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Sessler: 10 NFL figures I most want to win a title – NFL.com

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It remains one of the few times the Football Gods have answered anything resembling a prayer from this typist: In this space a year ago, I asked the gridiron deities above to propel both Andy Reid and Kyle Shanahan into a Super Bowl. One year later: box checked.

Sunday’s clash between the Niners and Chiefs — and their uber-creative coaches — provides a welcome reprieve from Tom Brady, Bill Belichick and a parcel of Patriots lifting the Lombardi all over again. Instead, we’re on tap to watch Jimmy Garoppolo tussle with superstar passer Patrick Mahomes.

New faces, new storylines, new everything. It’s about time, but the Super Bowl continues to evade a handful of enticing candidates. Here are 10 individuals who I want to see waltz into the big game before this computer-sim we call “life” hits a towering glitch:

Lamar Jackson and Mark Ingram

It was awkward to see a bundle of Ravens toil away in the Pro Bowl. All autumn, Baltimore’s starry roster felt destined for glittering Miami — not landlocked Orlando. Unfinished business to say the least, but the Ravens are set up for future success with Jackson and Ingram set to partner again in 2020. With pass-catching tight end Mark Andrews back as well, Greg Roman’s blistering ground attack should pick up where it left off come September. Super Bowl Week just won’t be the same without Ingram spinning his brand of poetry and verbal jabs — but there’s still time for this Ravens squad to write history.

Carson Wentz

The Wentz Experience boils down to perspective. From one angle, he’s a big-bodied signal-caller brimming with promise and rare athletic gifts. From another, he appears to be nothing more than a plaything of The Fates. Toyed with cruelly by powers beyond, Wentz has seen his body break down at the worst possible time three seasons in a row. In his absence, Nick Foles took over a pair of playoff runs, played hero in the Super Bowl and had a statue made in his likeness outside Lincoln Financial. This time around, a concussion-addled Wentz became an afterthought when old-as-the-hills backup Josh McCown courageously finished out Philly’s playoff loss to Seattle despite the quarterback’s hamstring DETACHING FROM THE BONE. Fingers crossed that Wentz will be smiled upon in the years to come.

Drew Brees and Sean Payton

The Saints specialize in torment-rich playoff meltdowns. January’s stunning collapse against the Vikings left us wondering if Payton and Brees have run out of chances to win another crown. New Orleans sounds keen on retaining the free-agent passer — and Brees wants in, too — so why not give it one more shot before handing the operation over to magic-man-in-waiting Taysom Hill?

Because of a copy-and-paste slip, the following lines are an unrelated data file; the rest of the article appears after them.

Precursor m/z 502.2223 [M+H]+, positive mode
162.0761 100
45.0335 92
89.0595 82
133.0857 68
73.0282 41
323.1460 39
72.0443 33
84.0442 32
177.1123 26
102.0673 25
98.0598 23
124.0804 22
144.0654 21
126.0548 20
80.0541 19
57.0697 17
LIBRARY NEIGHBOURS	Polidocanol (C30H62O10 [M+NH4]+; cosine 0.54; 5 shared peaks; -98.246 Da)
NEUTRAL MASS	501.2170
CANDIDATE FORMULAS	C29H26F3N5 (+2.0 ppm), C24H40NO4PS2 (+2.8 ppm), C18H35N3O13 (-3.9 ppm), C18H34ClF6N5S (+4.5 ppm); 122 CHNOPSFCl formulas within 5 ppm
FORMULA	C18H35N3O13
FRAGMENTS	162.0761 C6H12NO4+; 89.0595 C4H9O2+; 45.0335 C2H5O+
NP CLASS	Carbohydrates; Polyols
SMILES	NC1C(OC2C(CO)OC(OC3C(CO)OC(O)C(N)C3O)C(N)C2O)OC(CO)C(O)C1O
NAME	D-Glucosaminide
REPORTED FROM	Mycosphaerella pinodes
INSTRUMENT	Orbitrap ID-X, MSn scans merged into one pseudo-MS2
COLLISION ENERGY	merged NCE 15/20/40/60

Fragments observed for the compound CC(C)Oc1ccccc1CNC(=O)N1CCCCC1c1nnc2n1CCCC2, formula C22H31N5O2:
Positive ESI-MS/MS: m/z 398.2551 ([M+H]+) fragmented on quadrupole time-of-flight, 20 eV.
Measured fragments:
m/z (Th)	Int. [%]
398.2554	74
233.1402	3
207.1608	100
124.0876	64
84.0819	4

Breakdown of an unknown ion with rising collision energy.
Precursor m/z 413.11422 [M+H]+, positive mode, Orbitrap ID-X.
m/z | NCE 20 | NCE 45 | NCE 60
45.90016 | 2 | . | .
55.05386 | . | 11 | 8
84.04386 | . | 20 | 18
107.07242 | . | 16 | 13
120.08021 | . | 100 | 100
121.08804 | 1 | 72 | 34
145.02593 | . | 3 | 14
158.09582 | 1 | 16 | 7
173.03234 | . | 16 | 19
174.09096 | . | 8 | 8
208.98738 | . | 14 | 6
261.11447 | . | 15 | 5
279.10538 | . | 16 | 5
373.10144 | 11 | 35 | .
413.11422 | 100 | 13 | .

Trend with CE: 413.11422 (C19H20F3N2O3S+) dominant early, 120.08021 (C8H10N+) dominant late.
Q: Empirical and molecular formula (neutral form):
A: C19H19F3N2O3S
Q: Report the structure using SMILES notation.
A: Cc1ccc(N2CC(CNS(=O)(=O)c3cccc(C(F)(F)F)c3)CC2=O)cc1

Jon Gruden

The Raiders have flirted with obscurity for eons, but Gruden and general manager Mike Mayock have this Vegas-bound operation headed in the right direction. The AFC is a more interesting neighborhood when the Silver and Black are a factor. This roster needs help, but the Raiders were a frisky 6-4 before the wheels fell off. I was once suspicious of Gruden 2.0, but the battle-worn coach won me over with his handiwork in 2019.

Jerry Jones

The Cowboys remain an NFL polestar despite one grisly reality: For all the attention and drama, Dallas hasn’t won a Super Bowl since Bill Clinton’s first term in the White House. Twenty-five years of falling short has aged Jerry Jones, but the Cowboys owner refuses to rest. With new coach Mike McCarthy taking over, this talent-packed roster remains a candidate to wreak havoc in the NFC East and beyond.

Larry Fitzgerald

Fitzgerald’s lone Super Bowl appearance with the Cardinals morphed into heartbreak against Santonio Holmes and the Steelers back in February 2009. Returning for his 17th season, Fitzgerald remains an X-factor on the field and one of football’s more beloved figures. A Super Bowl run remains improbable from this work-in-progress Cardinals club, but the fortune-flipping 49ers have taught us how much can change in a year. Let dreamers dream.

Jameis Winston

This entry is based less on logic and more on a fantastical what-if scenario that sees Winston — poisonous pick-six potential and all — guide a ragtag squad to Super Bowl glory. Maybe it’s Tampa — maybe it’s an entirely new home for the hot-and-ice-cold signal-caller. Sign me up for a January run that sees Winston pair 14 touchdown lobs with 14 head-spinning interceptions on the spartan road toward Super Bowl treasure.

The entire Detroit Lions organization

Certain franchises specialize in torturing their fans. The Jets and Browns have made life tough for their badgered loyalists, while the Lions have all but sucked the life out of their faithful few. Detroit hasn’t won a playoff game since knocking off Dallas in a wild-card tilt back in January 1992. Lions fans deserve more than two-plus decades of disappointing gridiron fare. It’s impossible to see how the current roster makes this happen in a hurry, but a Lions appearance in the Super Bowl would go a long way toward slaying a billion Michigan-based ghosts.

Follow Marc Sessler on Twitter @MarcSessler.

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